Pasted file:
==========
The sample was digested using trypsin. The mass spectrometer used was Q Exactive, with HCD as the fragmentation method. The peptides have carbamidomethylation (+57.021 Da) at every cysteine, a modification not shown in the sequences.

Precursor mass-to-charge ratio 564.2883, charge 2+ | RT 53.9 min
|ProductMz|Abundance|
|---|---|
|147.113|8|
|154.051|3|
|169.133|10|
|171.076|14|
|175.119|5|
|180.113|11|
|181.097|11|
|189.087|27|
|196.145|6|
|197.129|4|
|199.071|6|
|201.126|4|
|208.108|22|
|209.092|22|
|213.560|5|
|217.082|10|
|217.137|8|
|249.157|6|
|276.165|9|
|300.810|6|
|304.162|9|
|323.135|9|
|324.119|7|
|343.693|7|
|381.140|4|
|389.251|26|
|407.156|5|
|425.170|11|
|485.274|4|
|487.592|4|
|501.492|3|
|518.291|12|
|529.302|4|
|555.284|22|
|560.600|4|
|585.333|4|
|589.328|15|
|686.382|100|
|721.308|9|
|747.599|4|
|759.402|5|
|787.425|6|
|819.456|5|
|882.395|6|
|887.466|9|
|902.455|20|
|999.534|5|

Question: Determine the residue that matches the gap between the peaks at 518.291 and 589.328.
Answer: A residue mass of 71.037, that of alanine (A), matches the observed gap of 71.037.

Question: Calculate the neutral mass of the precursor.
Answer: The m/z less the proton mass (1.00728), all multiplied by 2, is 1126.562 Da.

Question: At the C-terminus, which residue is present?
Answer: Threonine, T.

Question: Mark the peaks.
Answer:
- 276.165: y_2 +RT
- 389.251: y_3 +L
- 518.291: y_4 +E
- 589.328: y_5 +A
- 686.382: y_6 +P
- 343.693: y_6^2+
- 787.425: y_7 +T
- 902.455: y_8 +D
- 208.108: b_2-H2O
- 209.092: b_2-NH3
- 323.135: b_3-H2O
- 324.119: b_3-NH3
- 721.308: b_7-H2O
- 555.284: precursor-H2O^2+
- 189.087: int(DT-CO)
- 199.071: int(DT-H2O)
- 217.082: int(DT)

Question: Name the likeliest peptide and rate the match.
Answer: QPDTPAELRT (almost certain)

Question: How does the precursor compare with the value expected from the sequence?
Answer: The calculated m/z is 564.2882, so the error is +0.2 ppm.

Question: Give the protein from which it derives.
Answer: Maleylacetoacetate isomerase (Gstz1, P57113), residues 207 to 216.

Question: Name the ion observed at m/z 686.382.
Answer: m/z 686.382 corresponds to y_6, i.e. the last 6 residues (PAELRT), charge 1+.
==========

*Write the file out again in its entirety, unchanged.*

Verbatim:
The sample was digested using trypsin. The mass spectrometer used was Q Exactive, with HCD as the fragmentation method. The peptides have carbamidomethylation (+57.021 Da) at every cysteine, a modification not shown in the sequences.

Precursor mass-to-charge ratio 564.2883, charge 2+ | RT 53.9 min
|ProductMz|Abundance|
|---|---|
|147.113|8|
|154.051|3|
|169.133|10|
|171.076|14|
|175.119|5|
|180.113|11|
|181.097|11|
|189.087|27|
|196.145|6|
|197.129|4|
|199.071|6|
|201.126|4|
|208.108|22|
|209.092|22|
|213.560|5|
|217.082|10|
|217.137|8|
|249.157|6|
|276.165|9|
|300.810|6|
|304.162|9|
|323.135|9|
|324.119|7|
|343.693|7|
|381.140|4|
|389.251|26|
|407.156|5|
|425.170|11|
|485.274|4|
|487.592|4|
|501.492|3|
|518.291|12|
|529.302|4|
|555.284|22|
|560.600|4|
|585.333|4|
|589.328|15|
|686.382|100|
|721.308|9|
|747.599|4|
|759.402|5|
|787.425|6|
|819.456|5|
|882.395|6|
|887.466|9|
|902.455|20|
|999.534|5|

Question: Determine the residue that matches the gap between the peaks at 518.291 and 589.328.
Answer: A residue mass of 71.037, that of alanine (A), matches the observed gap of 71.037.

Question: Calculate the neutral mass of the precursor.
Answer: The m/z less the proton mass (1.00728), all multiplied by 2, is 1126.562 Da.

Question: At the C-terminus, which residue is present?
Answer: Threonine, T.

Question: Mark the peaks.
Answer:
- 276.165: y_2 +RT
- 389.251: y_3 +L
- 518.291: y_4 +E
- 589.328: y_5 +A
- 686.382: y_6 +P
- 343.693: y_6^2+
- 787.425: y_7 +T
- 902.455: y_8 +D
- 208.108: b_2-H2O
- 209.092: b_2-NH3
- 323.135: b_3-H2O
- 324.119: b_3-NH3
- 721.308: b_7-H2O
- 555.284: precursor-H2O^2+
- 189.087: int(DT-CO)
- 199.071: int(DT-H2O)
- 217.082: int(DT)

Question: Name the likeliest peptide and rate the match.
Answer: QPDTPAELRT (almost certain)

Question: How does the precursor compare with the value expected from the sequence?
Answer: The calculated m/z is 564.2882, so the error is +0.2 ppm.

Question: Give the protein from which it derives.
Answer: Maleylacetoacetate isomerase (Gstz1, P57113), residues 207 to 216.

Question: Name the ion observed at m/z 686.382.
Answer: m/z 686.382 corresponds to y_6, i.e. the last 6 residues (PAELRT), charge 1+.